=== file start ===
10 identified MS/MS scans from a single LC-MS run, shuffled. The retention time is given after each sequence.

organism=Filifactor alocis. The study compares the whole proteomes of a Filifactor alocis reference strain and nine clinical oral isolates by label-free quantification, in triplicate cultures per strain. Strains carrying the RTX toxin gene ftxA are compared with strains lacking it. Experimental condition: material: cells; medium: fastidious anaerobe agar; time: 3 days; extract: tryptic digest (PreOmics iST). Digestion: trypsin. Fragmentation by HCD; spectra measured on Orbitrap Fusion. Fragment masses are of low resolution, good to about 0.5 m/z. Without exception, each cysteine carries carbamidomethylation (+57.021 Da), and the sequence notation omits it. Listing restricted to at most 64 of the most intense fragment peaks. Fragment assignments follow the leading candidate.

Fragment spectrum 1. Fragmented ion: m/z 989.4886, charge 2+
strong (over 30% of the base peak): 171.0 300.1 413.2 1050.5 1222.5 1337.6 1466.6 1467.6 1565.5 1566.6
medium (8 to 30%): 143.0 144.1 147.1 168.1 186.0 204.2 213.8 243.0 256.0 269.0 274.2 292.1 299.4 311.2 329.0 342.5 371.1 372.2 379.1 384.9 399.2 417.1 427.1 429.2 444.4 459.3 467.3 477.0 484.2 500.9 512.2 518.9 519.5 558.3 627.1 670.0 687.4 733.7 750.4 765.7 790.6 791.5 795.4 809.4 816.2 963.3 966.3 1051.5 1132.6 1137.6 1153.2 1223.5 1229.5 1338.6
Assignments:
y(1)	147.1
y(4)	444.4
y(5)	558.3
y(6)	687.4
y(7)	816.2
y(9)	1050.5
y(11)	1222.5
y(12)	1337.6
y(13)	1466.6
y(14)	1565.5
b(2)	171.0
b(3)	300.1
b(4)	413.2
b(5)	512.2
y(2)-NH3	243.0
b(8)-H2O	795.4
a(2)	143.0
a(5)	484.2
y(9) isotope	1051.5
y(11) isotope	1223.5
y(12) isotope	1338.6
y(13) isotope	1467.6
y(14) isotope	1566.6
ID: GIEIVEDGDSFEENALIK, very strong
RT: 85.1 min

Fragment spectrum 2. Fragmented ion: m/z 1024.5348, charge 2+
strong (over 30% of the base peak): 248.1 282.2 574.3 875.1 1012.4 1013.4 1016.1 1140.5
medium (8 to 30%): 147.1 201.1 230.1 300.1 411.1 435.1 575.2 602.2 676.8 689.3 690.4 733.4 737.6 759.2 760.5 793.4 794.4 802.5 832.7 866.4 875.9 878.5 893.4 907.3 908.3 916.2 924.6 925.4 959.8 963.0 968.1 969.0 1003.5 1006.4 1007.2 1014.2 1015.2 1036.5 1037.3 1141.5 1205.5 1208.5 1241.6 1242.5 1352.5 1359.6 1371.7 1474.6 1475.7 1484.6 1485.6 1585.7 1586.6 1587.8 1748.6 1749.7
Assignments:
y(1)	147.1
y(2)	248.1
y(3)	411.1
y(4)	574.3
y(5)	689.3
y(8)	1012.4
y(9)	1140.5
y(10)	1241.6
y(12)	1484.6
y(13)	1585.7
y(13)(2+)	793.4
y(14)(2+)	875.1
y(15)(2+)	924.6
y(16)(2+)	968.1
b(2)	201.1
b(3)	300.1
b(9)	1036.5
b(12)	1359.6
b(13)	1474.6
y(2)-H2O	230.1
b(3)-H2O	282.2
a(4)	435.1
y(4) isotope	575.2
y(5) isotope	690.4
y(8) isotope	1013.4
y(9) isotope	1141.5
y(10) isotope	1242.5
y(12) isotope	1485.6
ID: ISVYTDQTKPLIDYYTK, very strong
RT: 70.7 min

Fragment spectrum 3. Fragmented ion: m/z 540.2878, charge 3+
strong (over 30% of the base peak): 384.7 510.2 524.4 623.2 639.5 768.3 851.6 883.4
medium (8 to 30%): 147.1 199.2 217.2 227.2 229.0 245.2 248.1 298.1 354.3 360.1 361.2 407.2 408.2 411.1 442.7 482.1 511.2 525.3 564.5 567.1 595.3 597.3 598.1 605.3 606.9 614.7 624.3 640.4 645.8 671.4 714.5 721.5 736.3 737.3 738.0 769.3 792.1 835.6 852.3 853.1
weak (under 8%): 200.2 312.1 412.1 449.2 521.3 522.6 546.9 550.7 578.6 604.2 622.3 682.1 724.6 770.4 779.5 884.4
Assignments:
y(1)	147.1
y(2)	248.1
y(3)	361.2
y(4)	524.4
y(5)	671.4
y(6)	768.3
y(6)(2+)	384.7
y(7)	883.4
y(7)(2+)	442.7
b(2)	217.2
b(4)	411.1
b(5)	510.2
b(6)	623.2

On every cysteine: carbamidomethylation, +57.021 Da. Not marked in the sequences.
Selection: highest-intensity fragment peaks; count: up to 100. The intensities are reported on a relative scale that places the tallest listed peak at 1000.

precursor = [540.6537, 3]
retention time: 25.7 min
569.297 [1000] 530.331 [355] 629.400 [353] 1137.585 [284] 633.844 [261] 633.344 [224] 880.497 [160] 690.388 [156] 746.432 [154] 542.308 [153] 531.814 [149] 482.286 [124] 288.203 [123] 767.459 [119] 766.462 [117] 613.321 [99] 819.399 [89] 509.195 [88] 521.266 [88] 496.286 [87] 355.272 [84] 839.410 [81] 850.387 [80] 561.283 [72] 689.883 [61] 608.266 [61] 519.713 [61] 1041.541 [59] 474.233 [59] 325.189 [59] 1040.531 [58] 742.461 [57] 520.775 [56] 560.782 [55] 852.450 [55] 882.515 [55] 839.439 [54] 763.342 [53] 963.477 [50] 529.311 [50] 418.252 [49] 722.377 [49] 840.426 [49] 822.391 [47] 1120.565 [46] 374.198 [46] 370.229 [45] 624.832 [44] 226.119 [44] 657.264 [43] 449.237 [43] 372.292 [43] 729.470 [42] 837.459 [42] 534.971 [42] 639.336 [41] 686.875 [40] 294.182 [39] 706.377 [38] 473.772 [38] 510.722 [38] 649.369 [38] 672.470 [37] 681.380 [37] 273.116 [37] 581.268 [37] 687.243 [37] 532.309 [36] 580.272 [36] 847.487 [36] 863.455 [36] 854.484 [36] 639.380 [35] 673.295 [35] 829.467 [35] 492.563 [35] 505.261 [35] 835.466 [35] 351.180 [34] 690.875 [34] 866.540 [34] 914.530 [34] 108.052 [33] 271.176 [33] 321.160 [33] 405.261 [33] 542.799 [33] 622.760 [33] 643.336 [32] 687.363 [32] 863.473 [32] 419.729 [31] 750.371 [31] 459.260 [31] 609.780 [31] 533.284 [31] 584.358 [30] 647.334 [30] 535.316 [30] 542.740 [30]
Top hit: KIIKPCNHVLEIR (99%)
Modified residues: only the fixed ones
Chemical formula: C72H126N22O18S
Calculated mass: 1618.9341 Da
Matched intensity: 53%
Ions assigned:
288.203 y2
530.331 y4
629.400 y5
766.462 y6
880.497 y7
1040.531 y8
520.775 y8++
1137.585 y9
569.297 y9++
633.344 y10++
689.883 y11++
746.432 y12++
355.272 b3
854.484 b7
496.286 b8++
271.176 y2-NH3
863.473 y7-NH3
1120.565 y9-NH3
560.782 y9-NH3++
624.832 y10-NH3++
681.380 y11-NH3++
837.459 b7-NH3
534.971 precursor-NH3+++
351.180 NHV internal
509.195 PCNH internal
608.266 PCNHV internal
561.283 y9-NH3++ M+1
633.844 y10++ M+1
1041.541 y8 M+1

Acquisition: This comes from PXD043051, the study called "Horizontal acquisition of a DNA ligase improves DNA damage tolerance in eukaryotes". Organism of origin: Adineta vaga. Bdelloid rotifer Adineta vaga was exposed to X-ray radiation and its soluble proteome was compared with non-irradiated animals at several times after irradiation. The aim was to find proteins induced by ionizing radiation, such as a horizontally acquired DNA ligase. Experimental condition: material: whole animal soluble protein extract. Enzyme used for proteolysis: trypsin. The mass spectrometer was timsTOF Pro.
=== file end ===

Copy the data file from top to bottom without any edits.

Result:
10 identified MS/MS scans from a single LC-MS run, shuffled. The retention time is given after each sequence.

organism=Filifactor alocis. The study compares the whole proteomes of a Filifactor alocis reference strain and nine clinical oral isolates by label-free quantification, in triplicate cultures per strain. Strains carrying the RTX toxin gene ftxA are compared with strains lacking it. Experimental condition: material: cells; medium: fastidious anaerobe agar; time: 3 days; extract: tryptic digest (PreOmics iST). Digestion: trypsin. Fragmentation by HCD; spectra measured on Orbitrap Fusion. Fragment masses are of low resolution, good to about 0.5 m/z. Without exception, each cysteine carries carbamidomethylation (+57.021 Da), and the sequence notation omits it. Listing restricted to at most 64 of the most intense fragment peaks. Fragment assignments follow the leading candidate.

Fragment spectrum 1. Fragmented ion: m/z 989.4886, charge 2+
strong (over 30% of the base peak): 171.0 300.1 413.2 1050.5 1222.5 1337.6 1466.6 1467.6 1565.5 1566.6
medium (8 to 30%): 143.0 144.1 147.1 168.1 186.0 204.2 213.8 243.0 256.0 269.0 274.2 292.1 299.4 311.2 329.0 342.5 371.1 372.2 379.1 384.9 399.2 417.1 427.1 429.2 444.4 459.3 467.3 477.0 484.2 500.9 512.2 518.9 519.5 558.3 627.1 670.0 687.4 733.7 750.4 765.7 790.6 791.5 795.4 809.4 816.2 963.3 966.3 1051.5 1132.6 1137.6 1153.2 1223.5 1229.5 1338.6
Assignments:
y(1)	147.1
y(4)	444.4
y(5)	558.3
y(6)	687.4
y(7)	816.2
y(9)	1050.5
y(11)	1222.5
y(12)	1337.6
y(13)	1466.6
y(14)	1565.5
b(2)	171.0
b(3)	300.1
b(4)	413.2
b(5)	512.2
y(2)-NH3	243.0
b(8)-H2O	795.4
a(2)	143.0
a(5)	484.2
y(9) isotope	1051.5
y(11) isotope	1223.5
y(12) isotope	1338.6
y(13) isotope	1467.6
y(14) isotope	1566.6
ID: GIEIVEDGDSFEENALIK, very strong
RT: 85.1 min

Fragment spectrum 2. Fragmented ion: m/z 1024.5348, charge 2+
strong (over 30% of the base peak): 248.1 282.2 574.3 875.1 1012.4 1013.4 1016.1 1140.5
medium (8 to 30%): 147.1 201.1 230.1 300.1 411.1 435.1 575.2 602.2 676.8 689.3 690.4 733.4 737.6 759.2 760.5 793.4 794.4 802.5 832.7 866.4 875.9 878.5 893.4 907.3 908.3 916.2 924.6 925.4 959.8 963.0 968.1 969.0 1003.5 1006.4 1007.2 1014.2 1015.2 1036.5 1037.3 1141.5 1205.5 1208.5 1241.6 1242.5 1352.5 1359.6 1371.7 1474.6 1475.7 1484.6 1485.6 1585.7 1586.6 1587.8 1748.6 1749.7
Assignments:
y(1)	147.1
y(2)	248.1
y(3)	411.1
y(4)	574.3
y(5)	689.3
y(8)	1012.4
y(9)	1140.5
y(10)	1241.6
y(12)	1484.6
y(13)	1585.7
y(13)(2+)	793.4
y(14)(2+)	875.1
y(15)(2+)	924.6
y(16)(2+)	968.1
b(2)	201.1
b(3)	300.1
b(9)	1036.5
b(12)	1359.6
b(13)	1474.6
y(2)-H2O	230.1
b(3)-H2O	282.2
a(4)	435.1
y(4) isotope	575.2
y(5) isotope	690.4
y(8) isotope	1013.4
y(9) isotope	1141.5
y(10) isotope	1242.5
y(12) isotope	1485.6
ID: ISVYTDQTKPLIDYYTK, very strong
RT: 70.7 min

Fragment spectrum 3. Fragmented ion: m/z 540.2878, charge 3+
strong (over 30% of the base peak): 384.7 510.2 524.4 623.2 639.5 768.3 851.6 883.4
medium (8 to 30%): 147.1 199.2 217.2 227.2 229.0 245.2 248.1 298.1 354.3 360.1 361.2 407.2 408.2 411.1 442.7 482.1 511.2 525.3 564.5 567.1 595.3 597.3 598.1 605.3 606.9 614.7 624.3 640.4 645.8 671.4 714.5 721.5 736.3 737.3 738.0 769.3 792.1 835.6 852.3 853.1
weak (under 8%): 200.2 312.1 412.1 449.2 521.3 522.6 546.9 550.7 578.6 604.2 622.3 682.1 724.6 770.4 779.5 884.4
Assignments:
y(1)	147.1
y(2)	248.1
y(3)	361.2
y(4)	524.4
y(5)	671.4
y(6)	768.3
y(6)(2+)	384.7
y(7)	883.4
y(7)(2+)	442.7
b(2)	217.2
b(4)	411.1
b(5)	510.2
b(6)	623.2

On every cysteine: carbamidomethylation, +57.021 Da. Not marked in the sequences.
Selection: highest-intensity fragment peaks; count: up to 100. The intensities are reported on a relative scale that places the tallest listed peak at 1000.

precursor = [540.6537, 3]
retention time: 25.7 min
569.297 [1000] 530.331 [355] 629.400 [353] 1137.585 [284] 633.844 [261] 633.344 [224] 880.497 [160] 690.388 [156] 746.432 [154] 542.308 [153] 531.814 [149] 482.286 [124] 288.203 [123] 767.459 [119] 766.462 [117] 613.321 [99] 819.399 [89] 509.195 [88] 521.266 [88] 496.286 [87] 355.272 [84] 839.410 [81] 850.387 [80] 561.283 [72] 689.883 [61] 608.266 [61] 519.713 [61] 1041.541 [59] 474.233 [59] 325.189 [59] 1040.531 [58] 742.461 [57] 520.775 [56] 560.782 [55] 852.450 [55] 882.515 [55] 839.439 [54] 763.342 [53] 963.477 [50] 529.311 [50] 418.252 [49] 722.377 [49] 840.426 [49] 822.391 [47] 1120.565 [46] 374.198 [46] 370.229 [45] 624.832 [44] 226.119 [44] 657.264 [43] 449.237 [43] 372.292 [43] 729.470 [42] 837.459 [42] 534.971 [42] 639.336 [41] 686.875 [40] 294.182 [39] 706.377 [38] 473.772 [38] 510.722 [38] 649.369 [38] 672.470 [37] 681.380 [37] 273.116 [37] 581.268 [37] 687.243 [37] 532.309 [36] 580.272 [36] 847.487 [36] 863.455 [36] 854.484 [36] 639.380 [35] 673.295 [35] 829.467 [35] 492.563 [35] 505.261 [35] 835.466 [35] 351.180 [34] 690.875 [34] 866.540 [34] 914.530 [34] 108.052 [33] 271.176 [33] 321.160 [33] 405.261 [33] 542.799 [33] 622.760 [33] 643.336 [32] 687.363 [32] 863.473 [32] 419.729 [31] 750.371 [31] 459.260 [31] 609.780 [31] 533.284 [31] 584.358 [30] 647.334 [30] 535.316 [30] 542.740 [30]
Top hit: KIIKPCNHVLEIR (99%)
Modified residues: only the fixed ones
Chemical formula: C72H126N22O18S
Calculated mass: 1618.9341 Da
Matched intensity: 53%
Ions assigned:
288.203 y2
530.331 y4
629.400 y5
766.462 y6
880.497 y7
1040.531 y8
520.775 y8++
1137.585 y9
569.297 y9++
633.344 y10++
689.883 y11++
746.432 y12++
355.272 b3
854.484 b7
496.286 b8++
271.176 y2-NH3
863.473 y7-NH3
1120.565 y9-NH3
560.782 y9-NH3++
624.832 y10-NH3++
681.380 y11-NH3++
837.459 b7-NH3
534.971 precursor-NH3+++
351.180 NHV internal
509.195 PCNH internal
608.266 PCNHV internal
561.283 y9-NH3++ M+1
633.844 y10++ M+1
1041.541 y8 M+1

Acquisition: This comes from PXD043051, the study called "Horizontal acquisition of a DNA ligase improves DNA damage tolerance in eukaryotes". Organism of origin: Adineta vaga. Bdelloid rotifer Adineta vaga was exposed to X-ray radiation and its soluble proteome was compared with non-irradiated animals at several times after irradiation. The aim was to find proteins induced by ionizing radiation, such as a horizontally acquired DNA ligase. Experimental condition: material: whole animal soluble protein extract. Enzyme used for proteolysis: trypsin. The mass spectrometer was timsTOF Pro.